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Fund Manager: Apple Can't Compete With Microsoft

Fund Manager: Apple Can't Compete With Microsoft

by , 9:30 AM EDT, June 25th, 2003

Reaction to Apple's PowerMac G5 announcement has begun to take on a more varied tone from the initial acclaim from most quarters. While Mac users and developers alike lauded and applauded the announcement of Apple's newest platform architecture -- initial coverage from mainstream reports was likewise positive -- a darker air of criticism of the company has begun to seep out, as well. While the controversy over Apple's testing methods on proving the G5 is faster than Intel's offerings is being well-covered in other reports, we wanted to bring you some very harsh comments and quotes from a TheStreet.com report:

According to that report, an unnamed source the outlet says is a fund manager, presumably a Wall Street fund manager, said that Apple simply can't compete with Microsoft. From that report:

"Apple clearly has great customer loyalty. But they just can't compete with Microsoft and Intel," says one fund manager who asked to remain anonymous, calling Apple "a classic example" of a company on the losing end of long-term competitive pressure. "It's been a value stock for a long time. I think we made the decision a long time back on sticking with winners," says the manager.

Analyst John Park, who covers the stock for Independence Investments, says buysiders are likely to stay on the sidelines until Apple can show progress on profitability and market share.

The article goes on for a total of three pages quoting analysts, such well-known Apple critic Michael Hillmeyer, as saying that Apple's very business model doesn't allow it to compete:

At Merrill Lynch, Michael Hillmeyer has been equally skeptical on the expenses front. "Apple's higher costs force it to charge more for its products than similarly equipped Wintel boxes, thus limiting the company's ability to retain market share," he said in a research note Monday. Hillmeyer has a sell rating on the shares and Merrill has not done recent banking for Apple.

Apple's stock closed at 18.78 on Tuesday, some 31% higher than it traded when Mr. Hillmeyer first issued his Sell rating. See TMO's full coverage of Michael Hillmeyer's comments and thoughts on Apple from April 10th of this year for more information.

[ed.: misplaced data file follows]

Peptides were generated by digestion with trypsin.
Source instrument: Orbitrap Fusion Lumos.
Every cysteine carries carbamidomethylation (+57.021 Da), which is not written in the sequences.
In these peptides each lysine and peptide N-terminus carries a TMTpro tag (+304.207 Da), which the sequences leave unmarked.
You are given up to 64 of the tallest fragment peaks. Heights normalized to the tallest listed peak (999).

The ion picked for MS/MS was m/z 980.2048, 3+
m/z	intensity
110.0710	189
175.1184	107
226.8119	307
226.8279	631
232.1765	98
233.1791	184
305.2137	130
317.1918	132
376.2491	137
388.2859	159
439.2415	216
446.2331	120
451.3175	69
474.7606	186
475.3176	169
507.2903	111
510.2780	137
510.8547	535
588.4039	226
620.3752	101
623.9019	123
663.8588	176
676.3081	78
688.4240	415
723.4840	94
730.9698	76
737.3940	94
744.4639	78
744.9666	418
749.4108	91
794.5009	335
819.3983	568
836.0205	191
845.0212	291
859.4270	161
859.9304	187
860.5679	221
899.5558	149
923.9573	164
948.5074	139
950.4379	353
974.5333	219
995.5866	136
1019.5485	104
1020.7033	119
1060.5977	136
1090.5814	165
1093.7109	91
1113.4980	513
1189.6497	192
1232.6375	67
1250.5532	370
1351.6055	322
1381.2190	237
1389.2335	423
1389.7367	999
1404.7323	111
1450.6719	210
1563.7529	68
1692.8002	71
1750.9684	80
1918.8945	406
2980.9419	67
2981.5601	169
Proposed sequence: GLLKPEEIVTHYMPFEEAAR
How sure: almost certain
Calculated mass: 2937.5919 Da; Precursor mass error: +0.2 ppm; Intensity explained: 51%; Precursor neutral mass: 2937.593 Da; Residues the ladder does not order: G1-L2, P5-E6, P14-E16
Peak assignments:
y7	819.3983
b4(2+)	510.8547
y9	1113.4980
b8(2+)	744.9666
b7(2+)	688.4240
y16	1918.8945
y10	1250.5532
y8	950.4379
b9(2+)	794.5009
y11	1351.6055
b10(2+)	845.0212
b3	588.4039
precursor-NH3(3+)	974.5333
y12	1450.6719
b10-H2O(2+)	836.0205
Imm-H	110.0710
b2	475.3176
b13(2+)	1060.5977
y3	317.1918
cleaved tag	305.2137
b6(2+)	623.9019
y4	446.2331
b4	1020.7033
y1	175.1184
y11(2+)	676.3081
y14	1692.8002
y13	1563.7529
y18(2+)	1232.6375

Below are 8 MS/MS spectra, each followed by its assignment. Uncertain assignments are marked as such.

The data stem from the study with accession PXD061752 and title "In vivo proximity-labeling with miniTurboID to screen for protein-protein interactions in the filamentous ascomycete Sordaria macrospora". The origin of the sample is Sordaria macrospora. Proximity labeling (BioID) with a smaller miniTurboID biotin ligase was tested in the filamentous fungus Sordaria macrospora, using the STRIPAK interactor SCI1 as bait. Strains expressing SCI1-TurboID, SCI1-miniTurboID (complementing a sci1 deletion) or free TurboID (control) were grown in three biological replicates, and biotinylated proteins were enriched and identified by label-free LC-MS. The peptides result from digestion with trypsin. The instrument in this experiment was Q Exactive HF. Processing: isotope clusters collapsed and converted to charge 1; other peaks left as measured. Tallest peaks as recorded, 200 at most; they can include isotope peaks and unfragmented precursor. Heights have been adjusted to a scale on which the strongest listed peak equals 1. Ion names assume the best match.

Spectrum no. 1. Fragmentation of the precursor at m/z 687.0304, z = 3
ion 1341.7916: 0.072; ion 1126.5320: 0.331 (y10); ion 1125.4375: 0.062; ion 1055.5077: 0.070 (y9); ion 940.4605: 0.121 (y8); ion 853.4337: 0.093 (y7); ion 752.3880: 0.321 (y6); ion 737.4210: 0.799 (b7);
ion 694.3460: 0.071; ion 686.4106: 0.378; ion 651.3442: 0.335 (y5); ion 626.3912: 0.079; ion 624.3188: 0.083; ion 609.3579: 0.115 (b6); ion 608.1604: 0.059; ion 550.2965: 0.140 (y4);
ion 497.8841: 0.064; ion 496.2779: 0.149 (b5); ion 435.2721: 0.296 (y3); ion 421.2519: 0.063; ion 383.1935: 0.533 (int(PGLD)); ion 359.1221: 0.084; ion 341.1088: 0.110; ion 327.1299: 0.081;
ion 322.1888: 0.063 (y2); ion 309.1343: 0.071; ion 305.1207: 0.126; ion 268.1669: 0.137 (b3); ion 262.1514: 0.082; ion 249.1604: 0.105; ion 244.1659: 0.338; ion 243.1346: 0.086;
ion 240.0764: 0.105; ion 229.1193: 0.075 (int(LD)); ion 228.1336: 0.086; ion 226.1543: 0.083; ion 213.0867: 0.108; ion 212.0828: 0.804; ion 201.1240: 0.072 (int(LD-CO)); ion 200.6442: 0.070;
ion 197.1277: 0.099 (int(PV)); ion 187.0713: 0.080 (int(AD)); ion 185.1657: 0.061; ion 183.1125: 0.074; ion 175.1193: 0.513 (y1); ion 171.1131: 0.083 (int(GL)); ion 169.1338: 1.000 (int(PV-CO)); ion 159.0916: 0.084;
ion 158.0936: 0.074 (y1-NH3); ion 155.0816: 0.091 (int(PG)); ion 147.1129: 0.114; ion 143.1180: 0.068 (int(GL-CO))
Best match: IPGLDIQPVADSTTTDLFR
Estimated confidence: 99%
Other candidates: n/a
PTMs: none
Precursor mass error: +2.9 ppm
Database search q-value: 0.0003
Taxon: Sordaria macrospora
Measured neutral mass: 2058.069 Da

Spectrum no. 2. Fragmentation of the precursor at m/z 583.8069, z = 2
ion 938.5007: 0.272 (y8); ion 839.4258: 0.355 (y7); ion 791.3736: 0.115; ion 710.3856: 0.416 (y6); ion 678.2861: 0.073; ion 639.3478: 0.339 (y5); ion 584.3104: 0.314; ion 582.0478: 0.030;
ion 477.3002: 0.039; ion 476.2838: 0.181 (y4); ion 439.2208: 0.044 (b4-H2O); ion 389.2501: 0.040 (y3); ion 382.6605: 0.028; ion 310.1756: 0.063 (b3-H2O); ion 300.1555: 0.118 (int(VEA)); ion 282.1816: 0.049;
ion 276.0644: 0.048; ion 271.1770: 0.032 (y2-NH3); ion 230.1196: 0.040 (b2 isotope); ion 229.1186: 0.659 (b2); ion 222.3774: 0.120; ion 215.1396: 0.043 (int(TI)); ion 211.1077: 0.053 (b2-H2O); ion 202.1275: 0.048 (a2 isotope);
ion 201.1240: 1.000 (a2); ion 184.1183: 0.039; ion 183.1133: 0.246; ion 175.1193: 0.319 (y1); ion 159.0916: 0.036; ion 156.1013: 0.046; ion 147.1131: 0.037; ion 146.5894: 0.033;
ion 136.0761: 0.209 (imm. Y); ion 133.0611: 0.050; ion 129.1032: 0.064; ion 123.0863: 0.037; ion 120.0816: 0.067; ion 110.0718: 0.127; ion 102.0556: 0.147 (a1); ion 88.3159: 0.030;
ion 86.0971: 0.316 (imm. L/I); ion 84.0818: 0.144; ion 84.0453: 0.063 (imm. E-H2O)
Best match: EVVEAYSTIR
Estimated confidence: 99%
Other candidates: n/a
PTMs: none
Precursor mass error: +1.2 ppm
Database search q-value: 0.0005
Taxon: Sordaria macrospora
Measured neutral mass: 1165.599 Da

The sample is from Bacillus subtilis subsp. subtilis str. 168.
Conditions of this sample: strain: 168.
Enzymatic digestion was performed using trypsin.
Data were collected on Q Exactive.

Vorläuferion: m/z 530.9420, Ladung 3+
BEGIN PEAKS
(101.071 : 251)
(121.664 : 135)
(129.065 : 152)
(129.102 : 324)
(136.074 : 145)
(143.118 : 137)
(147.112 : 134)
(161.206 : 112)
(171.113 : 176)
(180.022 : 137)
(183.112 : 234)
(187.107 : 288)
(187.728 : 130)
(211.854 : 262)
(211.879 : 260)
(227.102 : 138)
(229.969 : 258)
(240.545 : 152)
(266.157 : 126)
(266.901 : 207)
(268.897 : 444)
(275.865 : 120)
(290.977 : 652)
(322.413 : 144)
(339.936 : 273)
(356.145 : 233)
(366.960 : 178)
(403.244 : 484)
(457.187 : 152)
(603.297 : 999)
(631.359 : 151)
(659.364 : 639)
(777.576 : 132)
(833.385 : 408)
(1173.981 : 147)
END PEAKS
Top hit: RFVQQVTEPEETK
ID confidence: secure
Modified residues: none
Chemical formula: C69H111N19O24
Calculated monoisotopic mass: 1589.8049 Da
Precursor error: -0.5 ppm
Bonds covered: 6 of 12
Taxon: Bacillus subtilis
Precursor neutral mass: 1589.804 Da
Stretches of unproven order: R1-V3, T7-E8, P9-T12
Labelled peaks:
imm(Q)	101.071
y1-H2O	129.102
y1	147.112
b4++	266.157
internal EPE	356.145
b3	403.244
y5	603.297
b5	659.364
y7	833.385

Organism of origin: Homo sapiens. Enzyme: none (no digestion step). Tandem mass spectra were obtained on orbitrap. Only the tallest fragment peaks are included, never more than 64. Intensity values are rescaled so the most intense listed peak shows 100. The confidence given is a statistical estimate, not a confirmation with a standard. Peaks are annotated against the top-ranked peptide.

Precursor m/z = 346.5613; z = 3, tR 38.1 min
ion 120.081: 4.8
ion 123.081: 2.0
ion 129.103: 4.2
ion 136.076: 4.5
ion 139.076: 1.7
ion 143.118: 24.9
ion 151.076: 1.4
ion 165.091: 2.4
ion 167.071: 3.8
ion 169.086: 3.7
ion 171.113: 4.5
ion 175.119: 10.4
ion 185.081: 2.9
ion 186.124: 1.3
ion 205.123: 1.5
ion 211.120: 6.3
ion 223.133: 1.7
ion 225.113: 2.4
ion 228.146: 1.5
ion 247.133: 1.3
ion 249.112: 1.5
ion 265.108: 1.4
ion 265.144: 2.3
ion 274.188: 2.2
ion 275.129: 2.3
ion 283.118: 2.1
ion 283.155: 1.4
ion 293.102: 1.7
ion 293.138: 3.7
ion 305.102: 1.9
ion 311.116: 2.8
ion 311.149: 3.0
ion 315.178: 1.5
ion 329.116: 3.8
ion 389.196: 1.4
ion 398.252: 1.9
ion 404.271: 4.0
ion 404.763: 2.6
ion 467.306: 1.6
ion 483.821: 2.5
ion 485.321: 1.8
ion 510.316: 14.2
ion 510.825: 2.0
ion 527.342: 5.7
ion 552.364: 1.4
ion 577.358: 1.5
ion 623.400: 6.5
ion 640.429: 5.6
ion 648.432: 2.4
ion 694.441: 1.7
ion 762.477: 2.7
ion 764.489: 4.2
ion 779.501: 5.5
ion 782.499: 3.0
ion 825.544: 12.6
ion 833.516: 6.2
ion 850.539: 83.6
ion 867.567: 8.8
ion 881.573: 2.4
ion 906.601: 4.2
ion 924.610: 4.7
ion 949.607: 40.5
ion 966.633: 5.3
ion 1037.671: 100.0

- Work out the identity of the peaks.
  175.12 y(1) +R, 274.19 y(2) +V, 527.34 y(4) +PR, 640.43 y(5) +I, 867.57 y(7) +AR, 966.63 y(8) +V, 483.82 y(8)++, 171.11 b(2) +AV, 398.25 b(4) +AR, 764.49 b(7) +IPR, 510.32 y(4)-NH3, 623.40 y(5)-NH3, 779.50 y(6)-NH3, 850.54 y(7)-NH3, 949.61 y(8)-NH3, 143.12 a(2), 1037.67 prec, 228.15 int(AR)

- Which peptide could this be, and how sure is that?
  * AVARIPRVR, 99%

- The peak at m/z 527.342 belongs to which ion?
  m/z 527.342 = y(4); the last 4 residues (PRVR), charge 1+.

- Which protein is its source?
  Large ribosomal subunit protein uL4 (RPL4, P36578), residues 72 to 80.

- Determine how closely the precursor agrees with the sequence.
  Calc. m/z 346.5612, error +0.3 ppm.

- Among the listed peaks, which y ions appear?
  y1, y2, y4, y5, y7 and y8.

The cost themes touched on by Michael Hillmeyer and the unnamed fund manager were also echoed by another fund manager, Vincent Colicchio. From the article:

Advertising remains touch and go. "If I thought the ad market was turning around, Apple could be a play on that," says Vincent Colicchio, co-manager of the All-American Equity fund. "But Adobe cutting its numbers last week tells me there's not a turnaround."

Against that backdrop, the G5 chip likely won't be enough to force a turnaround. After all, prices for the gussied-up computer that incorporates the silicon -- the PowerMac G5 -- start at $1999. "Given how weak the market is, I don't see the volumes being very exciting, no matter how good the product is," says Colicchio.

"I mean, this is a niche company, and where the niche is weak it's not going to get a lot of interest from the Street," he says of Apple. "Not to mention that from the competitive standpoint it has higher costs than Wintel."

Absent were comments from Charles Wolf of Needham & Co., who recently raised his rating on Apple's stock from a Hold to a Buy, partially on the strength of the then-coming G5. See TMO's full coverage for more information.

You can find more information in the full article at TheStreet.com Web site. Note that the article is three (short) pages long.

The Mac Observer Spin:

This report was a very unbalanced article, especially considering its source, TheStreet.com. The financial publication hasn't always been positive about Apple, but does have a fairly good reputation for quality finance reporting. There are very prominent Wall Street analysts who not only understand Apple's business model, they have issued positive comments on the company. Dan Niles and Charles Wolf spring to mind. A more balanced article would have had comments from these analysts, as well.

Michael Hillmeyer, however, suffers from a very basic lack of understanding of what Apple is, and the market in which the company competes. Mr. Hillmeyer, just like Messrs. Colicchio and Anonymous Fund Manager, want to put Apple into the context of a Wintel cloner, and obviously do not grok that this is not the only way to do business.

In the end, these comments will join the Apple Death Knell Counter with the many other people who have loudly proclaimed Apple's demise. Apple certainly faces a challenge in growing market share, but as we have said in other articles, the company now has everything in place to try and do just that. Accordingly, we think this summer will mark a turning point for the company.

While we're finding fault with Mr. Hillmeyer's comments, we are greatly amused that Apple's stock has risen some 31% since he issued a Sell rating. That's a rather poignant statement on his (lack of) understanding of Apple. Then again, this is the same analyst who said Apple could dip to US$11.50 a share when the company had more than that in cash holdings.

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